By Ben Hunte, BBC News

Young people with gender identity issues are suffering "psychological torture" because of how long it is taking to receive specialist NHS help.

Teenage referrals to the Tavistock Centre in London have risen 42% in a year, with 2,016 referrals in 2016-17.

This follows a rise of 104% from 697 referrals in 2014-15, to 1,419 the year after.

Expert Terry Reed said for those already approaching or were in puberty, the fear they experienced was extreme.

Some 90% of people referred to the centre are from outside the city, meaning Londoners are having to wait up to two years for an appointment.

The hospital said it was working hard to hire more clinicians.

Suicide risk

Bernard Reed from the Gender Identity Research and Education Society (GIRES) said: "The wait is hugely distressing.

"Every day is an agony as they see themselves being more and more developing into a physical body which is quite foreign to them."

He added: "We should be very worried about the situation these young people are in. Research indicates that 84% have had suicidal thoughts, 40% may even have attempted suicide - that's a major, major risk. Waiting for treatment is damaging and dangerous."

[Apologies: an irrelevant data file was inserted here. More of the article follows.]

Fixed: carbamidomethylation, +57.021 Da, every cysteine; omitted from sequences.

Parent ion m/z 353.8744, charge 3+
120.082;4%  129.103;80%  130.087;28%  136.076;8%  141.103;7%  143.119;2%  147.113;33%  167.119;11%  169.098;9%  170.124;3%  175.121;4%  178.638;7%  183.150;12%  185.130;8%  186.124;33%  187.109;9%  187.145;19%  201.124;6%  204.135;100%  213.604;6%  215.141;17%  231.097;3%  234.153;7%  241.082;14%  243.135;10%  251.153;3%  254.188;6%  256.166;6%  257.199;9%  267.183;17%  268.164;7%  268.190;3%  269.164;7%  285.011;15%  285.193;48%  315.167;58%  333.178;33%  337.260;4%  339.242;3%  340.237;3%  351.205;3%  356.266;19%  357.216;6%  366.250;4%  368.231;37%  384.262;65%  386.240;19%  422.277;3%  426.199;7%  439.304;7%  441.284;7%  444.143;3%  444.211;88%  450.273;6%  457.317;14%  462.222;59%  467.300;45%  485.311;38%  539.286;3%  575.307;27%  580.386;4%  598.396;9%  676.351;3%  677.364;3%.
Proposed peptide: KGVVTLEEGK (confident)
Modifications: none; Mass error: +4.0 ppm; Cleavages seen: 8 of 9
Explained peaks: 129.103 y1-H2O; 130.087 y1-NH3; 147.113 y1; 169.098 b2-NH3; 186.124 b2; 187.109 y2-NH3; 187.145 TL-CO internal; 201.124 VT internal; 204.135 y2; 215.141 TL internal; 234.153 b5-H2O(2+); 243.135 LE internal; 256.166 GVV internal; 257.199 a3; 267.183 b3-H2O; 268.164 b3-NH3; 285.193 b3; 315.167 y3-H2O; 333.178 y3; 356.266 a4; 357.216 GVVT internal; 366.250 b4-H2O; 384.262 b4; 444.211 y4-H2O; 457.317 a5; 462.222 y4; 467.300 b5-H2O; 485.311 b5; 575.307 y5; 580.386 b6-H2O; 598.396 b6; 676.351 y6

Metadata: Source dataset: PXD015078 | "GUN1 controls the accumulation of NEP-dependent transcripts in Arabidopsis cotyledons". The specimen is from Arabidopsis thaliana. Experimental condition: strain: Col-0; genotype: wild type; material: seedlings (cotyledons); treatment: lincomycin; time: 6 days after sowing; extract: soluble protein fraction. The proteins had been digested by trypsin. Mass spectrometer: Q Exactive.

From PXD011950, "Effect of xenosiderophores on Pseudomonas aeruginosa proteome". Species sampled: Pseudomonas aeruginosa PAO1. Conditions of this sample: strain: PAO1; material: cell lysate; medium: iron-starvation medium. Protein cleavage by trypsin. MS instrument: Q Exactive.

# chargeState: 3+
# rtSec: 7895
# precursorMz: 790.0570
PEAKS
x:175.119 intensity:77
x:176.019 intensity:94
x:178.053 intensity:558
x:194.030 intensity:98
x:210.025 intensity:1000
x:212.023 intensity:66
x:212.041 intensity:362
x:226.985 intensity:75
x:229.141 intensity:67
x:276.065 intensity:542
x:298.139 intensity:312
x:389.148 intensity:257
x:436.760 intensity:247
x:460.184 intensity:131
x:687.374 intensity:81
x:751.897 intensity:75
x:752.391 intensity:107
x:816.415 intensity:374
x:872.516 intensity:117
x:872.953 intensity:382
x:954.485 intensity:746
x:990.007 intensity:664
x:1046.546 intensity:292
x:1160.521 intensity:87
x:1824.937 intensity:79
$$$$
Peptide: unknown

He said more local services were needed outside London.

'It feels horrible, I was suicidal'

Alex, a 16-year-old from north London, was told when he was referred there would be a seven month waiting list, but that ended up being two years to receive the help he needed.

"I felt like I was having to put my whole life on hold to wait for this thing I needed, with no idea at the time because it was so unclear how long it would be and how long each assessment took.

"My physical transition felt so far away that I couldn't really see myself ever getting there."

He added: "I'm hoping to feel more comfortable in myself and get surgery and testosterone. It's so frustrating. It's not fair."

Helen, Alex's mother, described the process as "desperate".

"We were really very frightened and alone, we didn't know what to do.

"Nobody seemed to be able to advise us. Everyone was saying they didn't know anything about gender issues and it was The Tavistock who would advise on that, but we couldn't see the Tavistock for months and months."

Dr Polly Carmichael, director of the Gender Identity Development Service, said: "I really appreciate how frustrating and difficult it is, when you've finally perhaps plucked up enough courage to tell people about how you feel, then you have to wait, it's really hard. We're acutely aware of that."

She said the centre was working with NHS England to hire more clinicians and to offer groups whereby young people could talk to older people who had been through the service so there was a network of support while they waited for individual appointments.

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